# Divisors of 999...999 using division in a unusual way

Which integers can be multiplied by another integer so the product is in the form of 999....999?

To answer this question, will use some concepts, though I don't have a rigorous proof of these(I will update this note if I find something), a irreducible fraction:

1) Will only have terminating decimals if the denominator can be written as product of powers of two and five;

"Proof": $\frac{n}{2^a\times5^b}=\frac{n}{2^a\times5^b}\times \frac{10^c}{10^c}=\frac{n\times2^{c-a}\times5^{c-b}}{10^c}$, with $c=max(a,b)$

2) Will only have non-terminating decimals if the denominator is not a multiple of two and five, but is a multiple of another prime number;

3) Will have both terminating(non-repeating) and non-terminating decimals if the denominator is a multiple of 2 or 5, and is a multiple of another prime;

I will use the second case; It is possible to revert it back to a fraction:

$0.\overline{\text{(part that repeats)}}=\frac{\text{part that repeats}}{\text{a sequence of 9 with the same number of digits as the part that repeats}}$

So there is a way to transform a(irreducible) fraction whose denominator is not a multiple of two and five to a fraction whose denominator is a sequence of nines

$\frac{1}{n}=\frac{a}{99...999}$ if n is not a multiple of 2 nor 5(if $n=1$(not a multiple of another prime) then it is trivial)

$n=\frac{99...999}{a}$

$n\times a=99...999$

With this, I can, for instance, find the number that, multiplied by 17, will return a sequence of nines:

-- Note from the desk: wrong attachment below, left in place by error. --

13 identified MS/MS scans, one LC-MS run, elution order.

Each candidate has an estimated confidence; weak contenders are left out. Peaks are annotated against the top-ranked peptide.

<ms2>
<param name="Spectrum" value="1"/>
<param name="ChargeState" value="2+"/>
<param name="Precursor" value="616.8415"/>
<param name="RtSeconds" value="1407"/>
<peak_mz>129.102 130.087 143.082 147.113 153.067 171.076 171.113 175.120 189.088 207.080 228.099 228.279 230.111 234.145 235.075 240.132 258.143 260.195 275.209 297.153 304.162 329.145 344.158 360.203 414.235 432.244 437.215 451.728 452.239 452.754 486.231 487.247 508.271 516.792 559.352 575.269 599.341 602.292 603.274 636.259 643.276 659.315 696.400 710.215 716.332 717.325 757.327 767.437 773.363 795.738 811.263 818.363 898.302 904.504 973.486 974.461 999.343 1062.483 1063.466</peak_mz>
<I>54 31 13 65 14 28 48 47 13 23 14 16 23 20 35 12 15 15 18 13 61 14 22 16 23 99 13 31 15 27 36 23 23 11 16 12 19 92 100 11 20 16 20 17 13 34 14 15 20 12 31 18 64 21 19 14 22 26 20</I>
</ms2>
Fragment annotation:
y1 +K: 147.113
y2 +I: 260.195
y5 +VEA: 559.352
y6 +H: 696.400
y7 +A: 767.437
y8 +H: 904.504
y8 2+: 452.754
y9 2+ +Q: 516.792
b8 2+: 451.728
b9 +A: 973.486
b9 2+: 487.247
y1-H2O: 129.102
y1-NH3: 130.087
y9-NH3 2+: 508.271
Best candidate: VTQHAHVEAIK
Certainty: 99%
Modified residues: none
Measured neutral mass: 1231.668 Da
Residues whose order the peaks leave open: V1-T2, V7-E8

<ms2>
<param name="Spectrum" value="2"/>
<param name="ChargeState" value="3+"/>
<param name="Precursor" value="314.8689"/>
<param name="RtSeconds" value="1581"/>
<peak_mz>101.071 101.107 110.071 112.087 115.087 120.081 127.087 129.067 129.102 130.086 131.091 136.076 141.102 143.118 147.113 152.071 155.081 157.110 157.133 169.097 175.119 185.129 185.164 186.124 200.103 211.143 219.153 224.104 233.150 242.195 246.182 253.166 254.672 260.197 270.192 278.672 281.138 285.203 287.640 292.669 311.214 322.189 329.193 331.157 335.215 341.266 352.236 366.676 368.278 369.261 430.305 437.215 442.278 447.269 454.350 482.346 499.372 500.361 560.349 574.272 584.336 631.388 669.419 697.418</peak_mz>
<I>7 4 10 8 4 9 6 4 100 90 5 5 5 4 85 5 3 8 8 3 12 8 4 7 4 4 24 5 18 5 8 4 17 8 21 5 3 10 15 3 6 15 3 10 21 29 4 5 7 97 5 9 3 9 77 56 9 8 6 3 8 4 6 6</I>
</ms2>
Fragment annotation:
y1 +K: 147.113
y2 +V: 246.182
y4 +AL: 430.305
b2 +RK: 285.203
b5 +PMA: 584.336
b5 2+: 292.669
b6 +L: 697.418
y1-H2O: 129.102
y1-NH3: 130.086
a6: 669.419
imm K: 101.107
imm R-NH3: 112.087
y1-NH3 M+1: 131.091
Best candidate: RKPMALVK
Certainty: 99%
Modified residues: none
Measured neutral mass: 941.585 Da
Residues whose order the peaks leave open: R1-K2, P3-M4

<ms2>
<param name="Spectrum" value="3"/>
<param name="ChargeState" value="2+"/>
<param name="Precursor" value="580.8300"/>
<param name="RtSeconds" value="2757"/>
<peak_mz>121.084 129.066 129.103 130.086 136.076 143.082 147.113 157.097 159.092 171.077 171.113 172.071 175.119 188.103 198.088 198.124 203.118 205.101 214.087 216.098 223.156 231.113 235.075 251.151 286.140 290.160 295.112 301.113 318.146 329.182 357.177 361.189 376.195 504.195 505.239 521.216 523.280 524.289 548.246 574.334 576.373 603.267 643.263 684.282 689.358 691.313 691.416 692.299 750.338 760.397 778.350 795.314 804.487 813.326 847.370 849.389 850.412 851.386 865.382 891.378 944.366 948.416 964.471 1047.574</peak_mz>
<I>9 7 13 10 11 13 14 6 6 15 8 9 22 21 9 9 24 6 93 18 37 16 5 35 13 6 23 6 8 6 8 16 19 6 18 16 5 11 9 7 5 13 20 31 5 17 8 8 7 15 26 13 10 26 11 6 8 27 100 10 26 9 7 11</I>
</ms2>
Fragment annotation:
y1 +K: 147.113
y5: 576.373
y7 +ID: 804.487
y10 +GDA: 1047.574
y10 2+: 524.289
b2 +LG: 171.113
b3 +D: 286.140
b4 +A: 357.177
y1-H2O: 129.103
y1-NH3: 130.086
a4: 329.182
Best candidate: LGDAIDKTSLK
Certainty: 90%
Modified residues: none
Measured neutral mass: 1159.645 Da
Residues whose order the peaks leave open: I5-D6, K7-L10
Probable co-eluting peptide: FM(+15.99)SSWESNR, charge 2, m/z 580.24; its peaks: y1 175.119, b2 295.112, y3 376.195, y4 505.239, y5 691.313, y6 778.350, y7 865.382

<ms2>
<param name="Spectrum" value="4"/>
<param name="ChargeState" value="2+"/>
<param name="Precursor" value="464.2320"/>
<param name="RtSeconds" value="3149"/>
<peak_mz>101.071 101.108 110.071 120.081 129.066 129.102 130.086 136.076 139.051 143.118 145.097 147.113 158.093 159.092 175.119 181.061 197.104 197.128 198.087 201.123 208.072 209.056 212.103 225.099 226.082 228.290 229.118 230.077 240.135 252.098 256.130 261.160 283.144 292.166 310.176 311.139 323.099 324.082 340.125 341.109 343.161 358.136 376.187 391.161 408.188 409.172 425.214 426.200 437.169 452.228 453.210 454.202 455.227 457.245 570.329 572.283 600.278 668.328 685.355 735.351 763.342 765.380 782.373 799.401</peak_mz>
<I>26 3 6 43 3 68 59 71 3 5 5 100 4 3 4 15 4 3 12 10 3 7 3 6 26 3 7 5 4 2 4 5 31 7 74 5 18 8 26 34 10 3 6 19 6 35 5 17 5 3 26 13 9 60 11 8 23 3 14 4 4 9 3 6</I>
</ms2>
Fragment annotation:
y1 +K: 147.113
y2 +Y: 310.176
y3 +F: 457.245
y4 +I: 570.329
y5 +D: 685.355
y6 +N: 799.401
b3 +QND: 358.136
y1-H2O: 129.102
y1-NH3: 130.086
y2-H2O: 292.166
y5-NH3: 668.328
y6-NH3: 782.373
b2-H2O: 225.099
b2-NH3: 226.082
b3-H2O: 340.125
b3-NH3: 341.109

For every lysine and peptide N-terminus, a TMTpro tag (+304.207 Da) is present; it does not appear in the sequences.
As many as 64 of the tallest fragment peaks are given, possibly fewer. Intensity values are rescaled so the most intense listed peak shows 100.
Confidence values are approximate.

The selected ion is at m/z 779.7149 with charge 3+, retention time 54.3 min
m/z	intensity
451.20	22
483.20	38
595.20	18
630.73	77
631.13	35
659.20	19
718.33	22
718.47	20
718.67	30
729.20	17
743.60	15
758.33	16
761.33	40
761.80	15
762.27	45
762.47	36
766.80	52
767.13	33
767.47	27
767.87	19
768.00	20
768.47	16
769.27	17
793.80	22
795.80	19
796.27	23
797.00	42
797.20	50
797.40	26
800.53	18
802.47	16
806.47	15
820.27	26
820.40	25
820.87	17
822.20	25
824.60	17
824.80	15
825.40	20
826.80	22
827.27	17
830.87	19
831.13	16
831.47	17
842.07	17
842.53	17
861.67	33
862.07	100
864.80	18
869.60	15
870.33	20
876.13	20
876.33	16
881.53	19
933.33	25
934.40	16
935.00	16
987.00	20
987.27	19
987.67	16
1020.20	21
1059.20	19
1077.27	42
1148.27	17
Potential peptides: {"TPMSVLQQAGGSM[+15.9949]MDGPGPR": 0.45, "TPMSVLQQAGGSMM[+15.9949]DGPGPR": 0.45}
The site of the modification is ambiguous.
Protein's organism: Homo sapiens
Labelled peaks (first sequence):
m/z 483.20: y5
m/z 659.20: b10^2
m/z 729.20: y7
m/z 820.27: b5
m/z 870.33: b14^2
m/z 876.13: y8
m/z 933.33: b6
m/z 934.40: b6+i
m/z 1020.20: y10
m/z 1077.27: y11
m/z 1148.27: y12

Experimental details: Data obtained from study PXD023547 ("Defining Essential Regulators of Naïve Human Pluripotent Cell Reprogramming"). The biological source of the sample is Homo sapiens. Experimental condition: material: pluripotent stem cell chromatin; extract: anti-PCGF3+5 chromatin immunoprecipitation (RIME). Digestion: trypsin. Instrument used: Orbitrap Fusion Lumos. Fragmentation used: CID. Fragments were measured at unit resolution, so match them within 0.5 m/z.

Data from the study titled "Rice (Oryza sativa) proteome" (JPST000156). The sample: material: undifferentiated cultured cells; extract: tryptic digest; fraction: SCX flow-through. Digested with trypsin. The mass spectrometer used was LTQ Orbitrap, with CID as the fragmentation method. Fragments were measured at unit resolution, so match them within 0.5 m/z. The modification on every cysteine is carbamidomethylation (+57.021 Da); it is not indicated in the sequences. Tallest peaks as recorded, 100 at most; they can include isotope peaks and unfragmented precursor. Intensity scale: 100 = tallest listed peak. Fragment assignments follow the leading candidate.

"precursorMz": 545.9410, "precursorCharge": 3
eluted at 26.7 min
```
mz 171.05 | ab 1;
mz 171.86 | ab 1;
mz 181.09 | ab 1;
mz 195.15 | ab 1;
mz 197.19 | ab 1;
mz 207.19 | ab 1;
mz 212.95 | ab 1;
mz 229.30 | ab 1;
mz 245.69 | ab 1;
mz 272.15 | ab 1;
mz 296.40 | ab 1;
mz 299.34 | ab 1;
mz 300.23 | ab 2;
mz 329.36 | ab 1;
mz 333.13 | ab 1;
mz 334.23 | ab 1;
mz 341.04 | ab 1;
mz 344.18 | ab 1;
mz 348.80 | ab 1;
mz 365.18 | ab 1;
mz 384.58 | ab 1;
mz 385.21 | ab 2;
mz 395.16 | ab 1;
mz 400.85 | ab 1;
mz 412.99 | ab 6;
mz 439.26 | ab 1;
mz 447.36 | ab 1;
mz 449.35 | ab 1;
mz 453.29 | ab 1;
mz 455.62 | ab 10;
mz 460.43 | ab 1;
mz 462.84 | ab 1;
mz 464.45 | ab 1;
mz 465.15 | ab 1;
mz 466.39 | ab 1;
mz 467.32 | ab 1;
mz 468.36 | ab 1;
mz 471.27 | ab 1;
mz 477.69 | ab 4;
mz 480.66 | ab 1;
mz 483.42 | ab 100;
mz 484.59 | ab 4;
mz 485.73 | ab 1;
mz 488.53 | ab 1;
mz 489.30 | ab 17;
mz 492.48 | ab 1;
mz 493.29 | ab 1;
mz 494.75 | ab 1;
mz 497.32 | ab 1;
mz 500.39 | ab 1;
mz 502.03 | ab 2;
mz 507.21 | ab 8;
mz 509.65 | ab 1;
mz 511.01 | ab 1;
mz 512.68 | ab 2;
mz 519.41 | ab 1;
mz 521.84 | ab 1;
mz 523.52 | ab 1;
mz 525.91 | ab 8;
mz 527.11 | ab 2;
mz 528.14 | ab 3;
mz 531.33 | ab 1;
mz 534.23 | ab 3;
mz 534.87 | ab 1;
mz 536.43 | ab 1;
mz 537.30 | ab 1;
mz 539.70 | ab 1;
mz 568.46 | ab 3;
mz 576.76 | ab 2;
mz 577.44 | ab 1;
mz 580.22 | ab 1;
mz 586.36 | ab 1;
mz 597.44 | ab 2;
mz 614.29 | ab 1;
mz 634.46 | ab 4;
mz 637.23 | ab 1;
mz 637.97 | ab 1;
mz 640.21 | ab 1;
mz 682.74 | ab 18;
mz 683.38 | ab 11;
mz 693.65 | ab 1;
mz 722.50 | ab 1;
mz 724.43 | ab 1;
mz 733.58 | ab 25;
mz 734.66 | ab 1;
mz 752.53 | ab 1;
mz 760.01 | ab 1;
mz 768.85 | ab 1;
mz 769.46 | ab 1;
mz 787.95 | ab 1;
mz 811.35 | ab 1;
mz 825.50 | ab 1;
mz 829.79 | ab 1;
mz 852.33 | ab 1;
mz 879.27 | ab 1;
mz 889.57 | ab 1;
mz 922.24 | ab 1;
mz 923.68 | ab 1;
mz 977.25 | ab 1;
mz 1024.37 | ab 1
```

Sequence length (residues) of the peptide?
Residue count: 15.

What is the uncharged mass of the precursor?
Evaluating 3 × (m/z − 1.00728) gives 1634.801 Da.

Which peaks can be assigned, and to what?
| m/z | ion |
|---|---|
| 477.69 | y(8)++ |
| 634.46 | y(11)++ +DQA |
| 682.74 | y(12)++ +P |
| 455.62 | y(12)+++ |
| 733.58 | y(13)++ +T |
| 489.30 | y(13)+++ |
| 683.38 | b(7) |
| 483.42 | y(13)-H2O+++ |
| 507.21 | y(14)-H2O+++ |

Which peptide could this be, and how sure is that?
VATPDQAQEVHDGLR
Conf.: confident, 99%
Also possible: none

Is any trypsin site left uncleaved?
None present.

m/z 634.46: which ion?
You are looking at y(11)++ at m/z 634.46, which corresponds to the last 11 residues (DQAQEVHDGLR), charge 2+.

$\frac{1}{17}=0.\overline{0588235294117647}=\frac{588235294117647}{9999999999999999}$

$17=\frac{9999999999999999}{588235294117647}$

$17\times588235294117647=9999999999999999$

Note by Matheus Jahnke
3 years, 8 months ago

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Every integers except those divisible by 2 and 5, can be multiplied in such a way.

For any integer $q$ ,

Consider order of $10 (mod q)$,

denote it $k$ .

Then $10^k \equiv 1 \Rightarrow 99999.....9 \equiv 0 (mod q)$

But we can generalise the result, to For any integer $q$,

Let $\alpha, \beta$ be the maximum power of 2,5 dividing $q$ respectively.

Then there always exists a number $999...9990000.....000$ with number of zero $= max (\alpha , \beta )$.

- 3 years, 7 months ago

Well, actually, you can generalize even more, when you consider another base system, here I used another way Euler Theorem to make this more rigorous: https://brilliant.org/discussions/thread/divisors-of-9999999-in-the-right-way/?ref_id=1339441

- 3 years, 4 months ago